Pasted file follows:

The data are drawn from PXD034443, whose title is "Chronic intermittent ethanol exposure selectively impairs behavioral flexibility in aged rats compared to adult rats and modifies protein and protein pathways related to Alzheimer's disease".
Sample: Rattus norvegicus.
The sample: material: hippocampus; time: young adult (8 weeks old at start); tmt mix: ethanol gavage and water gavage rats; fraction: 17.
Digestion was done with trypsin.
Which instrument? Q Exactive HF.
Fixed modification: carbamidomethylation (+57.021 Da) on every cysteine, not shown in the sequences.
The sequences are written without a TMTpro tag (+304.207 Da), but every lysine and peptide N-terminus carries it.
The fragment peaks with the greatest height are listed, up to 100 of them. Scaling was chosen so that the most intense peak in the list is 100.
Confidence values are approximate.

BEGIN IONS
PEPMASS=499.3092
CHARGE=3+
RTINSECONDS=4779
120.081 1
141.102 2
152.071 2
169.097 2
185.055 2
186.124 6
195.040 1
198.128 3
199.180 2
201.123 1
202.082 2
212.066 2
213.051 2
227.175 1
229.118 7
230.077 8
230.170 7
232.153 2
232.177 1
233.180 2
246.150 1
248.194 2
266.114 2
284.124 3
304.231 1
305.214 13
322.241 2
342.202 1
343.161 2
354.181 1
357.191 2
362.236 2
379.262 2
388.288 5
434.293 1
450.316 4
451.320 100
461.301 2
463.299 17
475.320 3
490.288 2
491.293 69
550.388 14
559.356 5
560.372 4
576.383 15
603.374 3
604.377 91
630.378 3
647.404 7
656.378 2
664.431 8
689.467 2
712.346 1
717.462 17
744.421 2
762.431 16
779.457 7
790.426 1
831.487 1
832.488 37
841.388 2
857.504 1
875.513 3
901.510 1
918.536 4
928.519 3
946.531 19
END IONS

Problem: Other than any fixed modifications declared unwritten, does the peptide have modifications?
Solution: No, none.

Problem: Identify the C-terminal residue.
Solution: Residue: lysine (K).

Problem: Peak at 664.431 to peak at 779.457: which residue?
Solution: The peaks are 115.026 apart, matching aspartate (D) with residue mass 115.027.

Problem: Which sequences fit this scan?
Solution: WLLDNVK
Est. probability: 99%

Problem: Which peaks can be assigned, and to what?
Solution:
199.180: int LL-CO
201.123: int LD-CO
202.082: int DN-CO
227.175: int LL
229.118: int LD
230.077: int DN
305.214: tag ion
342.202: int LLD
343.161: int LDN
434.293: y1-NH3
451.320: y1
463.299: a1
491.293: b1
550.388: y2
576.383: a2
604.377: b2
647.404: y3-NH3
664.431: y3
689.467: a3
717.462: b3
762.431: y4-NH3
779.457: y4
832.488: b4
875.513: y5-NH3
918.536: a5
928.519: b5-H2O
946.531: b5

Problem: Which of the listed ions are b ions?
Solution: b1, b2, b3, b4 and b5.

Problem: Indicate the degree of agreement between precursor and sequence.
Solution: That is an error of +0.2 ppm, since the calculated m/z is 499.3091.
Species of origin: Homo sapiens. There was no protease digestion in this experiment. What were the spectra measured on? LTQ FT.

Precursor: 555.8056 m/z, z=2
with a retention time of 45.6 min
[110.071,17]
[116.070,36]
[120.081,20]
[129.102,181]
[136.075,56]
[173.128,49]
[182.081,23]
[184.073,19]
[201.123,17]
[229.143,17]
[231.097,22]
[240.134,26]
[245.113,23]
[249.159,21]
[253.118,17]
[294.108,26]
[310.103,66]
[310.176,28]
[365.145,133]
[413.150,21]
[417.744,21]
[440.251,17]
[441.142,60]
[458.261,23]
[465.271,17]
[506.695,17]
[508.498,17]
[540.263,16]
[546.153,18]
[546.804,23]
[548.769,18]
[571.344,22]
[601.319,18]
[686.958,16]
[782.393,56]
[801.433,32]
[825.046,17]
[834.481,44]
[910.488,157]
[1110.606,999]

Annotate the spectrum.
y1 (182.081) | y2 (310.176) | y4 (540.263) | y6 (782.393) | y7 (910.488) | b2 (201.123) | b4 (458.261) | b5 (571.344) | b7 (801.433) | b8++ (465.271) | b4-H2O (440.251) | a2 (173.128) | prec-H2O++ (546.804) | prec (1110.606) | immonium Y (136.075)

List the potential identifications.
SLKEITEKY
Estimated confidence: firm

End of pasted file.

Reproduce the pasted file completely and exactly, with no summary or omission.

The data are drawn from PXD034443, whose title is "Chronic intermittent ethanol exposure selectively impairs behavioral flexibility in aged rats compared to adult rats and modifies protein and protein pathways related to Alzheimer's disease".
Sample: Rattus norvegicus.
The sample: material: hippocampus; time: young adult (8 weeks old at start); tmt mix: ethanol gavage and water gavage rats; fraction: 17.
Digestion was done with trypsin.
Which instrument? Q Exactive HF.
Fixed modification: carbamidomethylation (+57.021 Da) on every cysteine, not shown in the sequences.
The sequences are written without a TMTpro tag (+304.207 Da), but every lysine and peptide N-terminus carries it.
The fragment peaks with the greatest height are listed, up to 100 of them. Scaling was chosen so that the most intense peak in the list is 100.
Confidence values are approximate.

BEGIN IONS
PEPMASS=499.3092
CHARGE=3+
RTINSECONDS=4779
120.081 1
141.102 2
152.071 2
169.097 2
185.055 2
186.124 6
195.040 1
198.128 3
199.180 2
201.123 1
202.082 2
212.066 2
213.051 2
227.175 1
229.118 7
230.077 8
230.170 7
232.153 2
232.177 1
233.180 2
246.150 1
248.194 2
266.114 2
284.124 3
304.231 1
305.214 13
322.241 2
342.202 1
343.161 2
354.181 1
357.191 2
362.236 2
379.262 2
388.288 5
434.293 1
450.316 4
451.320 100
461.301 2
463.299 17
475.320 3
490.288 2
491.293 69
550.388 14
559.356 5
560.372 4
576.383 15
603.374 3
604.377 91
630.378 3
647.404 7
656.378 2
664.431 8
689.467 2
712.346 1
717.462 17
744.421 2
762.431 16
779.457 7
790.426 1
831.487 1
832.488 37
841.388 2
857.504 1
875.513 3
901.510 1
918.536 4
928.519 3
946.531 19
END IONS

Problem: Other than any fixed modifications declared unwritten, does the peptide have modifications?
Solution: No, none.

Problem: Identify the C-terminal residue.
Solution: Residue: lysine (K).

Problem: Peak at 664.431 to peak at 779.457: which residue?
Solution: The peaks are 115.026 apart, matching aspartate (D) with residue mass 115.027.

Problem: Which sequences fit this scan?
Solution: WLLDNVK
Est. probability: 99%

Problem: Which peaks can be assigned, and to what?
Solution:
199.180: int LL-CO
201.123: int LD-CO
202.082: int DN-CO
227.175: int LL
229.118: int LD
230.077: int DN
305.214: tag ion
342.202: int LLD
343.161: int LDN
434.293: y1-NH3
451.320: y1
463.299: a1
491.293: b1
550.388: y2
576.383: a2
604.377: b2
647.404: y3-NH3
664.431: y3
689.467: a3
717.462: b3
762.431: y4-NH3
779.457: y4
832.488: b4
875.513: y5-NH3
918.536: a5
928.519: b5-H2O
946.531: b5

Problem: Which of the listed ions are b ions?
Solution: b1, b2, b3, b4 and b5.

Problem: Indicate the degree of agreement between precursor and sequence.
Solution: That is an error of +0.2 ppm, since the calculated m/z is 499.3091.
Species of origin: Homo sapiens. There was no protease digestion in this experiment. What were the spectra measured on? LTQ FT.

Precursor: 555.8056 m/z, z=2
with a retention time of 45.6 min
[110.071,17]
[116.070,36]
[120.081,20]
[129.102,181]
[136.075,56]
[173.128,49]
[182.081,23]
[184.073,19]
[201.123,17]
[229.143,17]
[231.097,22]
[240.134,26]
[245.113,23]
[249.159,21]
[253.118,17]
[294.108,26]
[310.103,66]
[310.176,28]
[365.145,133]
[413.150,21]
[417.744,21]
[440.251,17]
[441.142,60]
[458.261,23]
[465.271,17]
[506.695,17]
[508.498,17]
[540.263,16]
[546.153,18]
[546.804,23]
[548.769,18]
[571.344,22]
[601.319,18]
[686.958,16]
[782.393,56]
[801.433,32]
[825.046,17]
[834.481,44]
[910.488,157]
[1110.606,999]

Annotate the spectrum.
y1 (182.081) | y2 (310.176) | y4 (540.263) | y6 (782.393) | y7 (910.488) | b2 (201.123) | b4 (458.261) | b5 (571.344) | b7 (801.433) | b8++ (465.271) | b4-H2O (440.251) | a2 (173.128) | prec-H2O++ (546.804) | prec (1110.606) | immonium Y (136.075)

List the potential identifications.
SLKEITEKY
Estimated confidence: firm